In this image released by Disney shows Casey Affleck in a scene from, "The Finest Hours," a heroic action-thriller based on the true story of the most daring rescue in the history of the Coast Guard. (Claire Folger/Disney via AP)

In this image released by Disney shows Casey Affleck in a scene from, "The Finest Hours," a heroic action-thriller based on the true story of the most daring rescue in the history of the Coast Guard. (Claire Folger/Disney via AP)

Reeling it in: An imperfect storm in ‘The Finest Hours’

“The Finest Hours”

Walt Disney Pictures

1 hour, 57 minutes

Some movies expect a lot from their viewers. They hint at subtext, they use realistic, not expository, dialogue, and the acting is typically subtle and understated. These movies don’t just hand over the story on a silver platter, but, when they are done right, the experience of finding your way through the film can be very rewarding.

“The Finest Hours” is not one of these movies. This is a movie that wants you, the viewer, to do no heavy lifting. It wants there to be no chance that you’ll miss any of the implications of what’s going on. This is a movie where the actors state the obvious (“Someone should go out and help those boys!” or “It’s suicide to go out in this storm!”) not once, but over and over, making sure you don’t miss anything. “The Finest Hours” isn’t really a bad movie, it’s just a tedious one, and gives the view nothing to think about.

Based on the true story of a miraculous rescue made by Coast Guard pilot Bernie Webber, “Hours” chronicles the dual stories of the men on the crippled oil tanker S.S. Pendleton and the efforts back on shore to bring them home. Unfortunately, the film focuses on Webber, played by hunky captain of the Enterprise Chris Pine, and his story instead of the much more dynamic tale unfolding on the Pendleton.

In both cases, however, there’s not a lot to tell. Webber, on shore, senses a storm is coming. He really wants to marry his best girl, but his commanding officer has other plans. On the Pendleton, the storm hits, the guys in the engine room complain about an unseen captain, and WHAM, suddenly they’re on the stern half of a floating oil tanker, the front having ripped free and sunk.

That’s a pretty exciting few minutes. From there, the guys on the ship have to devise a way to steer the boat and run it up on a shoal to wait for help. On shore, there’s a lot of talk about how dangerous the storm is, how much it is like another storm Bernie had to go out in, and why Bernie shouldn’t feel guilty about his failure during that previous storm. This gets bandied about by something like six separate characters. When the commander orders Bernie to take a boat and assist the Pendleton, these same characters go on endlessly about how “he’s not from here,” and “he don’t know these waters.” Those two lines are spoken by at least four different characters at separate times and nearly word for word.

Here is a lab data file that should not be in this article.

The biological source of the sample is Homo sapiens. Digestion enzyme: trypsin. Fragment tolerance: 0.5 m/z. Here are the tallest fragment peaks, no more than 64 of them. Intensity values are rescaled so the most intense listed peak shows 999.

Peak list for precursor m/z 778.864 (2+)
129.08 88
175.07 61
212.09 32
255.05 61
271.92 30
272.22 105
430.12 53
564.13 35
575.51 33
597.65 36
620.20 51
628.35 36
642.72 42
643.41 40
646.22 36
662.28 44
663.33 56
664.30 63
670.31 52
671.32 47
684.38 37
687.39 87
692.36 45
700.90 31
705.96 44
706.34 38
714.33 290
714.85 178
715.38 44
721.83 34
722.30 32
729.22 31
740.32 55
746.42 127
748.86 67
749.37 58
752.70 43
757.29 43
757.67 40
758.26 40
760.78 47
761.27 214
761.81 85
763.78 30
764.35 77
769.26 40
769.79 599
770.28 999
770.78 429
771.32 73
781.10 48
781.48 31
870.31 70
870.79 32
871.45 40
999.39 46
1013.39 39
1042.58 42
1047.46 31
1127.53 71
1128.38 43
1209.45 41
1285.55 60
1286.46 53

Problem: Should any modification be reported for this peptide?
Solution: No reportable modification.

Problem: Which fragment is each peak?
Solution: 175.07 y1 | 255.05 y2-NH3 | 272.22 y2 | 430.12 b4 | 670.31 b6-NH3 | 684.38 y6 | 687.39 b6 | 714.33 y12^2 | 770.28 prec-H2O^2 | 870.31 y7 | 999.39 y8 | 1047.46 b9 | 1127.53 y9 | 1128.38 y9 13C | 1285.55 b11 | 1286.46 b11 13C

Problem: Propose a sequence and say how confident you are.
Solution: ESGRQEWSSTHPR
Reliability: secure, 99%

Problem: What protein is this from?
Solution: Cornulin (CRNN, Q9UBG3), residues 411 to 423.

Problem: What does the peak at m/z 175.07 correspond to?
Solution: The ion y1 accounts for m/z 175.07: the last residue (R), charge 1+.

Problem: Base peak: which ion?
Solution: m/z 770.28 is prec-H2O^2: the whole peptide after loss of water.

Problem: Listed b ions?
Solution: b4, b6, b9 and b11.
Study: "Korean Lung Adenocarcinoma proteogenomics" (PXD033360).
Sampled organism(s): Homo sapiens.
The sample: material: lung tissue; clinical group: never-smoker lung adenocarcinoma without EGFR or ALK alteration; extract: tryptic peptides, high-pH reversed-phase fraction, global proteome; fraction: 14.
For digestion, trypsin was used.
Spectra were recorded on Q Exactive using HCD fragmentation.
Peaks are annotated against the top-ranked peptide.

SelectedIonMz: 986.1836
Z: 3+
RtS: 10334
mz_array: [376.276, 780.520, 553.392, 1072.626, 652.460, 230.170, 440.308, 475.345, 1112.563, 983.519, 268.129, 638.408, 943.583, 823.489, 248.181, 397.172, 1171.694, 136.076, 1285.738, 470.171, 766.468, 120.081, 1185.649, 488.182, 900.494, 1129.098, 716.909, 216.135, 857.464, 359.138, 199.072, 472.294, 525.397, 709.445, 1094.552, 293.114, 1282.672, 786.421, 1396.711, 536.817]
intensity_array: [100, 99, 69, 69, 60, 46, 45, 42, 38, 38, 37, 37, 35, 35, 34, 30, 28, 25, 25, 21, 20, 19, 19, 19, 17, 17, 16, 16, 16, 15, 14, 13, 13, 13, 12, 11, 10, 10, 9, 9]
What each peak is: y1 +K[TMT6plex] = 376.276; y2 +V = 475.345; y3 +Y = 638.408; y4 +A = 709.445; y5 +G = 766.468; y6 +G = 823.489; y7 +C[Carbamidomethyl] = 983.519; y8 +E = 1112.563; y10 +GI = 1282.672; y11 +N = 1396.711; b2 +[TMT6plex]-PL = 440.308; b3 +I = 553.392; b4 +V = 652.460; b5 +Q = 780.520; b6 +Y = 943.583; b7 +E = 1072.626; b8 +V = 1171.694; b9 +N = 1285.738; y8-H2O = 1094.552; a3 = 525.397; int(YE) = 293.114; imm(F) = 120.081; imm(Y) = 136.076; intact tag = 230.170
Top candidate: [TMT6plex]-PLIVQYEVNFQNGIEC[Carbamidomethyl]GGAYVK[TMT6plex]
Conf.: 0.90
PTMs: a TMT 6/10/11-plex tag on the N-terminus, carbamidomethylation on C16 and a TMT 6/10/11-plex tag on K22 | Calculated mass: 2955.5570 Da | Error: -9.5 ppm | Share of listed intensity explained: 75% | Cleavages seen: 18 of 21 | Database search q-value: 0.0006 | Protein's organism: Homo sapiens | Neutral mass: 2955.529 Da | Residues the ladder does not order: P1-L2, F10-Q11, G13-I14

Eventually Bernie and crew head out in their small boat and try to fight their way through the storm and find the Pendleton, which is exciting for about five minutes before becoming increasingly tedious. The crew of the Pendleton is running out of time, and the audience is running out of patience.

On paper, “The Finest Hours” looks like a slam dunk. The story is impressive, and true to boot. The cast is certainly high-profile. Casey Affleck, playing the mechanic and de facto commander of the Pendleton, is great and an actor that continues to impress me. Chris Pine, though, is playing it too hesitant and low key. This may be accurate, but doesn’t add to the already waning energy level of this picture. Poor Eric Bana is sorely misused as the commander. It seems his only purpose for existing is to speak in a Southern accent, sowing suspicion among the crusty Nor’easter fishermen. I don’t know if you got this, but he’s not from here, and doesn’t know these waters.

Still, the movie tries, and had it not been for one other key factor, I’m sure I would have liked this film more: 3D. I’d been getting better with 3D, especially since my multiple viewings of “The Force Awakens,” but “The Finest Hours” may have squandered every bit of that goodwill. This is a movie that should never have been presented in 3D. For one, there are no scenes that benefit from it, and for another, and more importantly, the film is too dark to support it.

The biggest problem for this new age of 3D when it first came out was that the picture was coming out too dim and audiences were complaining. Often theaters had incorrectly calibrated their digital projectors, which could have been the case this time, although I kind of doubt it. I’ve seen other 3D films at this theater that have been fine. “The Finest Hours” is just a dim movie. It all takes place at night, or out on a dark and stormy sea, and having to look at that through those dark glasses just ruins the experience. I kept taking off the glasses, despite the blur, just so I could see better.

I wanted to like “The Finest Hours.” The trailer was a one of the most riveting I’ve seen in a while. That’s the difference between two minutes, and two hours, however. A tedious plot combined with a predictable script are bad enough, but when you can barely see the movie to boot, it all adds up to an imperfect storm.

Grade: C+

“The Finest Hours” is rated PG-13 for intense sequences.

Chris Jenness is a freelance graphic designer, artist and movie buff who lives in Nikiski.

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